Opinions

Michigan mechanic will turn LGBTQ customers away, and it's perfectly legal.

A Michigan car repair shop owner said he will refuse to serve openly gay customers -- and, yes, that is legal.

Brian Klawiter is the owner of Dieseltec in Grandville, Michigan. On Tuesday, he took to Facebook to announce in a verbose post that he has no problem refusing to serve gay customers on the basis of religious freedom. (Guns, however, are allowed and customers who bring in their firearms are eligible for a discount.)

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Religious Right screaming in a panic over gay marriage

With the U.S. Supreme Court taking up four gay marriage cases this month, the Religious Right has become downright hysterical apparently in anticipation of marriage equality becoming the law of the land in June.

Manchester's Gay Village "as vibrant as ever" but bars need to "up their game to survive"

Vibrancy was a running theme during discussions with Manchester’s LGBT community with regards to Canal Street.

For Misty Chance, a Manchester-based drag artist, it has provided an opportunity to branch out. For the first time since she moved to the city, Misty was invited to host a night in the Northern Quarter back in February.

A (grim) glimpse of the Seoul gay scene

My most recent trip took me to South Korea where I met some amazing people and got a first hand look at gay life in Seoul. South Korea is a conservative country!

I didn’t fully understand this at first, but think of the prejudice and stigma of the Reagan years in which many HIV+ gay men were ignored until they died, and you’ll get an idea of how it is there now.

Until very recently, being LGBT in Seoul meant not existing, as the government and society in general opted to simply ignore and pretend LGBT people didn’t exist.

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Irene Monroe: Easter is about seeing those at the margins

For many Christians, Easter is a high holy holiday — it’s the religious bedrock that not only anchors them in their faith, but it also shapes and governs their view of the world.

I’m one of them.

My passion for Easter is like that of author and Christian C.S. Lewis. In his 1945 essay “Is Theology Poetry?” Lewis expressed his passion for the whole of Christianity thusly: "I believe in Christianity as I believe that the sun has risen: not only because I see it, but because by it I see everything else"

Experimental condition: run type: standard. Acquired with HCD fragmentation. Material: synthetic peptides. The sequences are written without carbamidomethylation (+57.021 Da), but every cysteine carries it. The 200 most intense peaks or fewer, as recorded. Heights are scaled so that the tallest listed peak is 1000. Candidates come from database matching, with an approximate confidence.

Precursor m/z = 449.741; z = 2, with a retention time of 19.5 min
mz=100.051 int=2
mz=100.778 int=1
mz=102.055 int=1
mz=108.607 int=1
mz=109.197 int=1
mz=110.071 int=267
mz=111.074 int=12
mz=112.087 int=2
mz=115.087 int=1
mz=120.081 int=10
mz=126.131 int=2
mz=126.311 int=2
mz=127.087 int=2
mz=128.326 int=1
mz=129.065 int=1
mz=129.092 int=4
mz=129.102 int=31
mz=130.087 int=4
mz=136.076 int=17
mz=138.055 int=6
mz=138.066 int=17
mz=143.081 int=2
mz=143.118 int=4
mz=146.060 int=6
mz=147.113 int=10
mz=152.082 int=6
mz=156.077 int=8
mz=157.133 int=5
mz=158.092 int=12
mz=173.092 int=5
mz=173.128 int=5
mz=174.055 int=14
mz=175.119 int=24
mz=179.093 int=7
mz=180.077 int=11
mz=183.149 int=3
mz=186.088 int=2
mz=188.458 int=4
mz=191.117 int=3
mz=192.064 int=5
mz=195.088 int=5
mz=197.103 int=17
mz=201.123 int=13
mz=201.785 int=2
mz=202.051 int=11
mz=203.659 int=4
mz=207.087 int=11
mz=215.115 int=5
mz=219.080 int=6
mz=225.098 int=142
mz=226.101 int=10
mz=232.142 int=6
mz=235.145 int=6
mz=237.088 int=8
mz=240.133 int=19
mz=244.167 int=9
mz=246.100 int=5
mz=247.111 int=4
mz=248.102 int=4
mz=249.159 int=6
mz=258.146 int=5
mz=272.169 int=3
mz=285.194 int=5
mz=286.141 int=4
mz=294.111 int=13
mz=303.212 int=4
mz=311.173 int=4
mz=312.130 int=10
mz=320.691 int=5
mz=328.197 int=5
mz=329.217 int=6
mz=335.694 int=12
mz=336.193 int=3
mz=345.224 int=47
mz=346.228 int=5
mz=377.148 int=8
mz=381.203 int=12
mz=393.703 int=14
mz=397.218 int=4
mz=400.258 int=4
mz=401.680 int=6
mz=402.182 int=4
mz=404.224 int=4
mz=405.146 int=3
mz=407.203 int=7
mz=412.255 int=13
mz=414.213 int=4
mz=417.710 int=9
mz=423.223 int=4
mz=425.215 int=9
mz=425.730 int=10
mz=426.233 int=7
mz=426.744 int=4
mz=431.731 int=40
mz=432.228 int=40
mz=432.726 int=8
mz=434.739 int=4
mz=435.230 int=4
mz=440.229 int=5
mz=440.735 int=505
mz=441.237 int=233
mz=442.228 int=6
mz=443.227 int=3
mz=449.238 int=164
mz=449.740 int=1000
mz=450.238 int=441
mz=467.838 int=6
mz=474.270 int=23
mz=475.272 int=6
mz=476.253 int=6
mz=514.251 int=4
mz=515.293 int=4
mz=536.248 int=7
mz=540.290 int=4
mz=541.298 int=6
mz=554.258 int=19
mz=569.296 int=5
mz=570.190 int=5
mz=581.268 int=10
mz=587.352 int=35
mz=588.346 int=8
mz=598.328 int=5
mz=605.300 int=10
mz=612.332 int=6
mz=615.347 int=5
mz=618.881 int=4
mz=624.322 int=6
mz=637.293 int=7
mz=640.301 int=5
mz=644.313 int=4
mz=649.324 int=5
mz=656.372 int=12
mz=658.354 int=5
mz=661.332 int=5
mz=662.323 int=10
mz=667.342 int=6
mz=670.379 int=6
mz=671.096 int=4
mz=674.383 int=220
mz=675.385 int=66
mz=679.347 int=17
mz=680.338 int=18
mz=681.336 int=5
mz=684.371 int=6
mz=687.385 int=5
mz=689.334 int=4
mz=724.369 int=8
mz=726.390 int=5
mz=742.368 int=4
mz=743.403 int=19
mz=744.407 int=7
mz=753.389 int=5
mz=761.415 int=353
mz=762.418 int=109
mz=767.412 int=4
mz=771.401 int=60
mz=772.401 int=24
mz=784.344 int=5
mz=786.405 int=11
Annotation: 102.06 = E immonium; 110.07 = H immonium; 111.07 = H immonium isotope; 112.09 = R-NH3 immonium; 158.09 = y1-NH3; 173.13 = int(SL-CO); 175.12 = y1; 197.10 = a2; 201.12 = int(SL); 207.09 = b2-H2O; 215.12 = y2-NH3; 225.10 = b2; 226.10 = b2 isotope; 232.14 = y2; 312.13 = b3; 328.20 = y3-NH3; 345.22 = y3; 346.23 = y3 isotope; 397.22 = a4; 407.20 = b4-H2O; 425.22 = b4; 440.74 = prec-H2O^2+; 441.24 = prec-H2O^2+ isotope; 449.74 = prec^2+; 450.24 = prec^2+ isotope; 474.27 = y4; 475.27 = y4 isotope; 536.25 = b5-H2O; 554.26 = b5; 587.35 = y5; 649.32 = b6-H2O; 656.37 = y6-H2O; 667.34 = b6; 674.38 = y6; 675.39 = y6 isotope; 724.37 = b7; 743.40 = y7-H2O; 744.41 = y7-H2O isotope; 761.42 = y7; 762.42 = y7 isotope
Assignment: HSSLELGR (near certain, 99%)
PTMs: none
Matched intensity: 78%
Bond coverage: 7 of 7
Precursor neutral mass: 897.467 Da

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Irene Monroe: The love that dare not speak its name

With “The Year We Thought About Love,” Cantabrigian filmmaker Ellen Brodsky has made what some might call a dangerous documentary about youth in love, and what others would call a welcoming one.

“There’s power in being true to yourself,” Brodsky states. While that may be true, Brodsky also knows that the varied expressions of love are not always safe or accepted. Queries always accompany love expressed outside of familial, racial, cultural and religious norms.

Video spoofs dramatize unintended consequences of "religious freedom" bills

CHICAGO – Truth Wins Out announced the release today of the second video in its “Flipping the Script on Religious Freedom” campaign, to highlight the real-world consequences of laws that purport to protect religious liberty, when in reality they only promote exclusion. In our new video, we show how such laws can open a can of worms and backfire on the “Christian” sponsors of such bills. The video was released on the day the

Irene Monroe: Pope's transparent views on transgenders

Pope Francis is a complicated, if not confusing, pontiff to the LGBTQ community — especially so to the transgender community.

On the surface Francis displays a pastoral countenance to his papacy that extends to all of our community. Just last week, the Pope had lunch with gay and transgender inmates. And in January, a transgender man reported he met the Pope.

Death threats won't stop Jamaican LGBT advocate

(Editor's note: Maurice Tomlinson is one of the best-known LGBT rights advocates from Jamaica. His activism over the years have brought him death threats, so he now lives in Toronto with his Canadian husband. He continues to fight for LGBT rights in the Caribbean, and last week was in court challenging the ban on gays entering the nations of Belize and Trinidad and Tobago.

Love thy neighbor? For Archbishop Cordileone and the Archdiocese of San Francisco, not so much

In response to the use of water sprinklers by the Archdiocese of San Francisco to deter homeless people from seeking refuge in entrance portals of St. Mary’s Cathedral, the Human Rights Campaign (HRC) Foundation, the educational arm of the nation’s largest lesbian, gay, bisexual and transgender (LGBT) civil rights organization, issued the following statement from Lisbeth Melendez Rivera, Director of Latino/a and Catholic Initiatives for HRC Foundation’s Religion and Faith Program: